Theorizing ethnographically: No shares without acknowledgement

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3:15 pm to 5:00 pm

About this event

In the face of massive inequalities, sharing resonates as a popular demand. 

Yet shares, as anthropologists have noted, are not gifts: a “rightful share” of something is the portion properly due to a person acknowledged to be the owner. Important questions follow: what kind of person is acknowledged to be the owner of a share? What are the conditions under which demands based on ownership are recognized or disallowed? Where acknowledgement is lacking, how can it be achieved? 

Acknowledgement, as Johannes Fabian insists, is not something that one party can “dole out” to another, like “development aid.” It can only be achieved by co-eval participants engaged in communicative exchanges. To further develop this line of theorizing, I draw on ethnographic research in two Indonesian settings: highland Sulawesi, where individual ownership is vigorously asserted but sharing is moot; and Kalimantan’s contemporary plantation zone where racialized land law and the juridico-spatial arrangements of corporate occupation render villagers’ demands for a rightful share of plantation wealth inaudible, even absurd.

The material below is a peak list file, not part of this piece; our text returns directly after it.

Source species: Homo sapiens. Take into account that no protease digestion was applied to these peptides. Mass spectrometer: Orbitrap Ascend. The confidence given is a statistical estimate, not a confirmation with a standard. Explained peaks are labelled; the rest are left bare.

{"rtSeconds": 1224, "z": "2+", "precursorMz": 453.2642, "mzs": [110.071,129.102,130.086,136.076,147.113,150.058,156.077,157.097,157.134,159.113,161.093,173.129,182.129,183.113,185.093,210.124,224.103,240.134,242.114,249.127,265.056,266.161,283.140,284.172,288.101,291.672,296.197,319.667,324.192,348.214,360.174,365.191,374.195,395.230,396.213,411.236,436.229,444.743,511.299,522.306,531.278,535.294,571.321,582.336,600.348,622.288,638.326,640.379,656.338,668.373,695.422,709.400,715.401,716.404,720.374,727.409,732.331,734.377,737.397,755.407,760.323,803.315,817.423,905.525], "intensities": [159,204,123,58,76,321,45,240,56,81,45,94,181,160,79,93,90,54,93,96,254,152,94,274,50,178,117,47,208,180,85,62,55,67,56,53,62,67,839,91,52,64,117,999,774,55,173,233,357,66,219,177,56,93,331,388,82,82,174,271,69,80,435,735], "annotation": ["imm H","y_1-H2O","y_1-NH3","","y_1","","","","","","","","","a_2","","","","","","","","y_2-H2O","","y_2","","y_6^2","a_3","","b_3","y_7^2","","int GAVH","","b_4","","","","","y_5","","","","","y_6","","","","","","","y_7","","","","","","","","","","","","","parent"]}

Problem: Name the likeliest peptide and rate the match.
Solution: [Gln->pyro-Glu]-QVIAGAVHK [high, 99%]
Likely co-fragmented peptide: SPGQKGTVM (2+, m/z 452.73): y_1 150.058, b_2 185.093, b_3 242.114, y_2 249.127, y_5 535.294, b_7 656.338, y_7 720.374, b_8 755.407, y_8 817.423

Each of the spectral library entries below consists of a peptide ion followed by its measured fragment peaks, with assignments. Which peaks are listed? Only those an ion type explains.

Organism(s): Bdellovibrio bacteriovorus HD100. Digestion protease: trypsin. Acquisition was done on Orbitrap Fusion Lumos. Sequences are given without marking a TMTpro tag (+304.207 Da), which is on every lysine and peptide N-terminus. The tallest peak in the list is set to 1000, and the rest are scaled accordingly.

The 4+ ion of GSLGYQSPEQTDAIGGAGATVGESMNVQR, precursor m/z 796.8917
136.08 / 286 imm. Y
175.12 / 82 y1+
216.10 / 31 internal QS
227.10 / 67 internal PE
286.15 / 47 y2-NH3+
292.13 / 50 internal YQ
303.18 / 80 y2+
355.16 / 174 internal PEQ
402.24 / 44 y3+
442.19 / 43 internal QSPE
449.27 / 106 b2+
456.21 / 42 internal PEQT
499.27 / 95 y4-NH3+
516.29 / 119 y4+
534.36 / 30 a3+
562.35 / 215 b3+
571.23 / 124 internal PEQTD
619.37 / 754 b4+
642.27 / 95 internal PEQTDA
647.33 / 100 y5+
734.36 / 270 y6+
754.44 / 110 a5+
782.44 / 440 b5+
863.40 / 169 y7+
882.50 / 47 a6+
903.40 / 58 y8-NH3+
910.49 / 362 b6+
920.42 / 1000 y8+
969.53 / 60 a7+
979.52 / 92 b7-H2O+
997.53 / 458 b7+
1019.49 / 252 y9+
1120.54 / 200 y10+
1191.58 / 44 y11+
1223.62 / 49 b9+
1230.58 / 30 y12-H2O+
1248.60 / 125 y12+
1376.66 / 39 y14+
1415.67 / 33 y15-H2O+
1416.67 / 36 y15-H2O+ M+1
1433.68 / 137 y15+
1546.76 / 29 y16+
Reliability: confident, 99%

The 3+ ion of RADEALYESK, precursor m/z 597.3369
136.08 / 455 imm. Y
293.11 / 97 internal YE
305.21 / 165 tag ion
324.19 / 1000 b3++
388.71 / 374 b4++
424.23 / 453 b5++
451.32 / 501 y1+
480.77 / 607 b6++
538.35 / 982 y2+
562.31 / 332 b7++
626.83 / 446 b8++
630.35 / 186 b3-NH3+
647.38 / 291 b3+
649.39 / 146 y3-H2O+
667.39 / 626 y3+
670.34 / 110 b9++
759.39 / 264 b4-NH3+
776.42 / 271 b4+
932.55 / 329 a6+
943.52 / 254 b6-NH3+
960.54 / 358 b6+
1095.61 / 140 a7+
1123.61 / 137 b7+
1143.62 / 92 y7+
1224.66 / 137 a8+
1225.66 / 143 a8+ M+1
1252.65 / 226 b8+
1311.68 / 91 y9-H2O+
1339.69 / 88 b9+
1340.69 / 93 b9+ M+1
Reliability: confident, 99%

About the speaker

Tania Murray Li is Professor of Anthropology at the University of Toronto. Her publications include Land's End: Capitalist Relations on an Indigenous Frontier (Duke University Press, 2014), Powers of Exclusion: Land Dilemmas in Southeast Asia (with Derek Hall and Philip Hirsch, NUS Press, 2011), The Will to Improve: Governmentality, Development, and the Practice of Politics (Duke University Press, 2007) and many articles on land, labour, class, capitalism, development, resources and indigeneity with a particular focus on Indonesia. 

Her latest book Plantation Life: Corporate Occupation of Indonesia’s Oil Palm Zone (Duke University Press, 2021) is co-authored with Pujo Semedi (Universitas Gadjah Mada). 

Image by Victor Vazquez via Unsplash